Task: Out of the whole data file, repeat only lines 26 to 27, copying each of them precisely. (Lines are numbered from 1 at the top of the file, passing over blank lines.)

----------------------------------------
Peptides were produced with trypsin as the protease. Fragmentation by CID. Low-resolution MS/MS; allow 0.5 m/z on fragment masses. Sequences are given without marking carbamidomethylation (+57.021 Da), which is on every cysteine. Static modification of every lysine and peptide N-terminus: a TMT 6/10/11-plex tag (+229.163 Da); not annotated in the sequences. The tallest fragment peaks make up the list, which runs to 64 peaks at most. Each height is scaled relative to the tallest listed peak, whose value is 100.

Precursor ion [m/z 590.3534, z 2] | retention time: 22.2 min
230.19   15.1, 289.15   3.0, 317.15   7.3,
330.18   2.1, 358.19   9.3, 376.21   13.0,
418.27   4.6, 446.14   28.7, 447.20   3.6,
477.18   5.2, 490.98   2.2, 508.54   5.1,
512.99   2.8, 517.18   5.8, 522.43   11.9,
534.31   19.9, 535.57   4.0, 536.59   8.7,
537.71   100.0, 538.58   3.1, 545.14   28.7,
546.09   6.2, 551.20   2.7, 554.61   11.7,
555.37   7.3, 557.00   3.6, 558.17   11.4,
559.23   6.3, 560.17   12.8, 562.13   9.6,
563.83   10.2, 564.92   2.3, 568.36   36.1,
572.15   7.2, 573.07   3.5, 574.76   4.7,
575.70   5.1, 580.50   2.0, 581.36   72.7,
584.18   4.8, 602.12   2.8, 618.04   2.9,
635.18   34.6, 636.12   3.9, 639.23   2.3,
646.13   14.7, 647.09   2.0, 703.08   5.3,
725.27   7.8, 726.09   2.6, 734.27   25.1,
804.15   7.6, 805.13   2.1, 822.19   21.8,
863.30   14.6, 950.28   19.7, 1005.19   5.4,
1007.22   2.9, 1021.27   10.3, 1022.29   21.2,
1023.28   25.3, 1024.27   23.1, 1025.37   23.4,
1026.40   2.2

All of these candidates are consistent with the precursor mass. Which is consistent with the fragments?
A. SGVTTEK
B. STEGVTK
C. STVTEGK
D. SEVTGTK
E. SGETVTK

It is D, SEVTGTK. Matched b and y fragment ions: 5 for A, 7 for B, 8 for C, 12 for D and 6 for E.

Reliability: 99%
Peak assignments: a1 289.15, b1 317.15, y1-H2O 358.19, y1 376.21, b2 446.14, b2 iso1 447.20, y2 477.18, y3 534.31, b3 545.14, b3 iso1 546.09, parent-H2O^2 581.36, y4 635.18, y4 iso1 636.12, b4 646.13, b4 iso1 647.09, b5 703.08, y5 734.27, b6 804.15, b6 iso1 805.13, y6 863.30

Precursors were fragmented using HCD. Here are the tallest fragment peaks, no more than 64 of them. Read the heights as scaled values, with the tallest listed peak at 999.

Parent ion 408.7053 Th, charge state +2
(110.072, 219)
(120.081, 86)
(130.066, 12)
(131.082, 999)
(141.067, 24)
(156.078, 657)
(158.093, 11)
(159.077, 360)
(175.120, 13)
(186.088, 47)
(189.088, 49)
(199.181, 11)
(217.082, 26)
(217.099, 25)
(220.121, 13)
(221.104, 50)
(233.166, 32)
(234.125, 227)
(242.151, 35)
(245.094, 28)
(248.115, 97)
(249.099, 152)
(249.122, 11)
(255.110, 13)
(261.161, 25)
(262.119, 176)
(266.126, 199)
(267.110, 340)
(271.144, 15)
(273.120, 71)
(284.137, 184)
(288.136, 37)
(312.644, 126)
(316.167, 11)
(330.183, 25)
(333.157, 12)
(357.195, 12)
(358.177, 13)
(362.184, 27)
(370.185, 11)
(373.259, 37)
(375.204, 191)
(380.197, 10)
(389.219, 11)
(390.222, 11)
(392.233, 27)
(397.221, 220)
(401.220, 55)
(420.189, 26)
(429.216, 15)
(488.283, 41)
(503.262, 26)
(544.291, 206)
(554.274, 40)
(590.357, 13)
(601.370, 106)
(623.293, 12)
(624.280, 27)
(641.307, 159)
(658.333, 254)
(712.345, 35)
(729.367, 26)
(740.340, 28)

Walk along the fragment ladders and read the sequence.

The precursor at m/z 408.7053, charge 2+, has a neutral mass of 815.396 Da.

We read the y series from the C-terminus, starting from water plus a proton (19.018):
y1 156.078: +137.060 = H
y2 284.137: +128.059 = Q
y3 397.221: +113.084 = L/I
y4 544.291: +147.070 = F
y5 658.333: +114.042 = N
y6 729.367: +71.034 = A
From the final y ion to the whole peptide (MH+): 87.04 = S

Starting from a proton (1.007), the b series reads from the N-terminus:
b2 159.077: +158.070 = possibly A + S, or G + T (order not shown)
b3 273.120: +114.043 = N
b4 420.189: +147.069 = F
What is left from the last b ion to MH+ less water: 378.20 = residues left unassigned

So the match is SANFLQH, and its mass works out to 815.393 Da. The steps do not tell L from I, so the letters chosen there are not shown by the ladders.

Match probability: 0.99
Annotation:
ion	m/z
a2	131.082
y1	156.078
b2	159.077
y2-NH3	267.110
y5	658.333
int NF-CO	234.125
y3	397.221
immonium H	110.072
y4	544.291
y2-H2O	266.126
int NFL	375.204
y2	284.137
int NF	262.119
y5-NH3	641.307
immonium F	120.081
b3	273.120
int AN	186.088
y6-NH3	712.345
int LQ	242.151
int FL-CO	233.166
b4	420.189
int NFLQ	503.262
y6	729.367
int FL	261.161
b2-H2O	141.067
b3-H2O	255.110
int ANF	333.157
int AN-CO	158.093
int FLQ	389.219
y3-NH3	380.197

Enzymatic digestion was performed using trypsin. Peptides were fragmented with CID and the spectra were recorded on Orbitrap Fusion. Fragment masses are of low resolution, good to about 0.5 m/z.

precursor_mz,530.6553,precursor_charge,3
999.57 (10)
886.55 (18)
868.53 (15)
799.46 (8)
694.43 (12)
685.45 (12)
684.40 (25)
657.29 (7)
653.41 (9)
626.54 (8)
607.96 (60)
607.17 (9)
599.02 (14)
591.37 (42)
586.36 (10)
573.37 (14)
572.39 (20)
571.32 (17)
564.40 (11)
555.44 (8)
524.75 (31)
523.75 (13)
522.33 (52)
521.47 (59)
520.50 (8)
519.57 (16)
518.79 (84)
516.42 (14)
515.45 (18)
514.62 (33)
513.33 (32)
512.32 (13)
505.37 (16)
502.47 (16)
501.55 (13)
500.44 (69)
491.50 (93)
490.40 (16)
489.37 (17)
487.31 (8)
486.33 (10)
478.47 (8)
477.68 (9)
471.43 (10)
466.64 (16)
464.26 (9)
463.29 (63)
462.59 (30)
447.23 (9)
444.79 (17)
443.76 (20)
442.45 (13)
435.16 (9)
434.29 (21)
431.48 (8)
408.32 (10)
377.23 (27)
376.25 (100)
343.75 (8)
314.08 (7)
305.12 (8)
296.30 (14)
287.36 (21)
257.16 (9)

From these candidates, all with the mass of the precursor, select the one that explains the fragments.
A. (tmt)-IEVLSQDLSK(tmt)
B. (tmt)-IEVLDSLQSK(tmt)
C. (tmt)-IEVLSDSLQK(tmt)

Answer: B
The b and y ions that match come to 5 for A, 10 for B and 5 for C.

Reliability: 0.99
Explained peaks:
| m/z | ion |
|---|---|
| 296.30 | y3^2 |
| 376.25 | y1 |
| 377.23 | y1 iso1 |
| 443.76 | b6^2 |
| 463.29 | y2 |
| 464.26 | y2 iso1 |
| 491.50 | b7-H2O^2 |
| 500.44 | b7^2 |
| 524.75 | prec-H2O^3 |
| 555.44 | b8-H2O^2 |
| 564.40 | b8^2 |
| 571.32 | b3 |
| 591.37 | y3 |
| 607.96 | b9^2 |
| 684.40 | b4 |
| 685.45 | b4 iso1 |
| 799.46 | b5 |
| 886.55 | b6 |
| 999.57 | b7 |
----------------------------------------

A. SGVTTEK
B. STEGVTK